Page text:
GRID COMPUTING OR MODULAR
By Paul Krill, Editor at Large, InfoWorld
Call it grid computing. Or modular computing. Or policy-based
computing or utiliy computing. Intel, which is opting for the
modular designation, is preaching distribution of processing power
to boost performance and reliability. Modular computing represents a
new paradigm that requires advances in both software and hardware,
according to Intel. "There (are) a lot of people that associate
modular computing (with) blades and blade form factors. It's
important to know this is far more than form factors and far more
than blades," said Abbi Talwalkar, vice president of the Intel
platform products group, in Hillsboro, Ore., during a presentation
at the Intel Developer Forum.
Modular computing, the joining of multiple computing resources,
is an answer for exponential data growth, application and server
sprawl, and dis- aggregation of storage, according to Intel. The
concept also is critical in today's tough economic times, with IT
cutbacks, Talwalkar said. Modular computing is characterized by a
growth in hardware clustering and distributed computing along with
software developments such as the deployment of application servers
and the use of Web services for intersystem communication, he said.
"It's really advances in system management and clustering technology
that's going to drive much of the adoption here," Talwalkar said.
Clustering might displace large symmetric multiprocessing systems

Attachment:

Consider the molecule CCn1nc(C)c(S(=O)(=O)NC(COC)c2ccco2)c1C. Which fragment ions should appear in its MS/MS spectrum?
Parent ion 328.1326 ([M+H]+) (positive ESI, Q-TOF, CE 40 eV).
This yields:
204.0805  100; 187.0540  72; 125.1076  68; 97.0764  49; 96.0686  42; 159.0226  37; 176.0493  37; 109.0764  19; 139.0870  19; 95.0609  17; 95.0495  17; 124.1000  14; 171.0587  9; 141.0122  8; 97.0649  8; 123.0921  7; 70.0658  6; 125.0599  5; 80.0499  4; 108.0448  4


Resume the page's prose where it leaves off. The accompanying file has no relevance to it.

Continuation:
over time, he said. Automation, enabling for dynamic allocation of
resources, is probably the "heart" of modular computing, according
to Talwalkar. Automation developments are needed such as
self-healing systems, failover, and dynamic performance
optimization, he said.
Benefits of modular computing include maximization, efficiency,
Internet reliability, and seamless and simplified management,
according to the company. For example, modular computing will
maximize use of a server that might have 40 percent of its capacity
not being used, Talwalkar said. "Software is going to drive the
success of modular computing 100 percent," Talwalker stressed.
One IDF attendee, however, criticized Intel for recently backing
away from plans to produce InfiniBand-based hardware. InfiniBand,
said Anil Vasudeva, president and CEO of research firm Imex
Research, of San Jose, is key to making blade servers function
together. InfiniBand is a next-generation switched-fabric I/O
technology. "Intel seems to have done a big boo boo job on that,"
Talwalkar said that given current economics, there were "some
very difficult decisions to make at Intel in terms of productizing
"We're still very much behind the technology," he said.
Intel in June discontinued investment in a host-side piece of
silicon to support InfiniBand, deferring to other companies to
undertake this development, such as IBM, Talwalkar said. But the
company still believes InfiniBand is ideal for low-latency